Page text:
Biodiesel fuel may soon play a bigger role in New Jersey’s energy future, potentially enabling homeowners to use a cleaner product to heat their homes each winter.
In a bill divisive to the oil industry, the Assembly Telecommunications and Utilities Committee yesterday advanced a measure () that would require increasing the amount of renewable biofuels to be blended into home heating oil sold in New Jersey.
To its advocates, the legislation would help reduce greenhouse gas emissions and increase the performance of oil-burning furnaces. The big question is whether it will lower heating costs for consumers, an issue disputed by lobbyists for oil refiners and the petroleum industry.
The use of biodiesel as a fuel to power motor vehicles has been growing in the United States, climbing from about 25 million gallons in the early 2000s to almost 1.1 billion gallons in 2012, according to National Biodiesel Board, an industry trade organization.
Its use as an ingredient in home heating oil is much less common, although several states have issued similar mandates to the one considered under the New Jersey bill. In October 2012, New York City began requiring home heating oil sold there to contain at least 2 percent biodiesel, a renewable fuel comprising soybean oil, animal fats, and recycled restaurant grease.
Under the proposed bill at least 3 percent of heating oil sold in New Jersey would include at least 3 percent biodiesel by July 1,2014, eventually rising to 5 percent by July 1, 2016.
With states like New Jersey increasingly looking to promote renewable sources of energy to curb the greenhouse gas emissions that contribute to global climate change, the bill offers not only environmental benefits, but also a potential economic upside, according to proponents.
“By adding a percentage of domestically produced and renewable biodiesel to our heating oil, we will substantially reduce greenhouse gases and slash household emissions of carbon dioxide (a prime component of global warming) by 1.5 million tons per year, according to some experts,’’ said Assemblyman John Amodeo (R-Atlantic), the sponsor of the bill, which has received bipartisan support.
Perhaps more importantly, there is a lot of interest in locating a biodiesel production facility in New Jersey because some advocates believe that the market in the Northeast -- where many homes use heating oil each winter -- could take off.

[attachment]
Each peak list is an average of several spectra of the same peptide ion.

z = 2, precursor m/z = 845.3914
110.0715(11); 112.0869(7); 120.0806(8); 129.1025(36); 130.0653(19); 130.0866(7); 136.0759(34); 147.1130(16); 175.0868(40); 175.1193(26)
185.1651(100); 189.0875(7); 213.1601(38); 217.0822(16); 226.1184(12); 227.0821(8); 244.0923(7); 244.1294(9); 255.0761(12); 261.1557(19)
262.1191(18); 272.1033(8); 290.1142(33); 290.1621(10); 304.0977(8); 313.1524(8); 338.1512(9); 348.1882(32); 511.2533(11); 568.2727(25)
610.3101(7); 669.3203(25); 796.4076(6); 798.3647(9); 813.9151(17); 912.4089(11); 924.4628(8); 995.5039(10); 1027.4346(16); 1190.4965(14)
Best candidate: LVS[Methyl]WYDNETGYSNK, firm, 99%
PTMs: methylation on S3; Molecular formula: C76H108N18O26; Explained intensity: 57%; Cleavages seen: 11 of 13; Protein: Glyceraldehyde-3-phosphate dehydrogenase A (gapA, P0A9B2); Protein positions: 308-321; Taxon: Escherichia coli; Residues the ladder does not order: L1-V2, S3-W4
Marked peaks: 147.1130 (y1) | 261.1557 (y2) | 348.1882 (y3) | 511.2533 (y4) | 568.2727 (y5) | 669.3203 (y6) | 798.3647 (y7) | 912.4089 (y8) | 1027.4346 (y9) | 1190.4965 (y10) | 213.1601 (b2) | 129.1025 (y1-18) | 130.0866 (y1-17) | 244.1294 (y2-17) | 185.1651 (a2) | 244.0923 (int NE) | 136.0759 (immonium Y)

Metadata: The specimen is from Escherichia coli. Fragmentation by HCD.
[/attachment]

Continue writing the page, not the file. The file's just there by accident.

New Jersey accounts for approximately 6.6 percent of all heating oil used in the country, according to the 2011 state Energy Master Plan.
“It’s a winner for the consumer, but also for the state of New Jersey by creating jobs,’’ Amodeo told the committee.
Rebecca Richardson, a consultant for the National Biodiesel Board, agreed. “You are creating an opportunity for the industry to grow in New Jersey,’’ she said, adding that the state is in a prime place for the sector to expand.
But oil industry representatives, refiners, and others called the bill unnecessary, noting that some retail home-heating dealers in New Jersey already blend biodiesel into heating oil supplies.
“Essentially, what New Jersey is doing is banning traditional heating oil,’’ said Scott Ross, associate director of the New Jersey Petroleum Council. He said the mandate could create a stronger demand for heating oil, an event that would likely increase costs.
Michael Karlovich, a vice president of PBF Energy, an oil refiner, argued that the mandate could increase costs for home-heating dealers by requiring them to purchase more equipment, such as new tanks to store the biodiesel fuel and blend it into conventional home-heating oil.
“Consumers should not be forced to buy a product they don’t want and will cost more,’’ Karlovich told the panel.
Mike Proto, representing Americans For Prosperity, also disagreed with the measure. “We oppose any subsidies or mandates in the energy sector,’’ he said, adding the state should let the free market decide which are the best fuels.
But Eric DeGesero, executive director of the New Jersey Fuel Merchants, said the proposal would help its dealers by reducing emissions from home heating oil, one of the biggest complaints lodged against the fuel in recent years.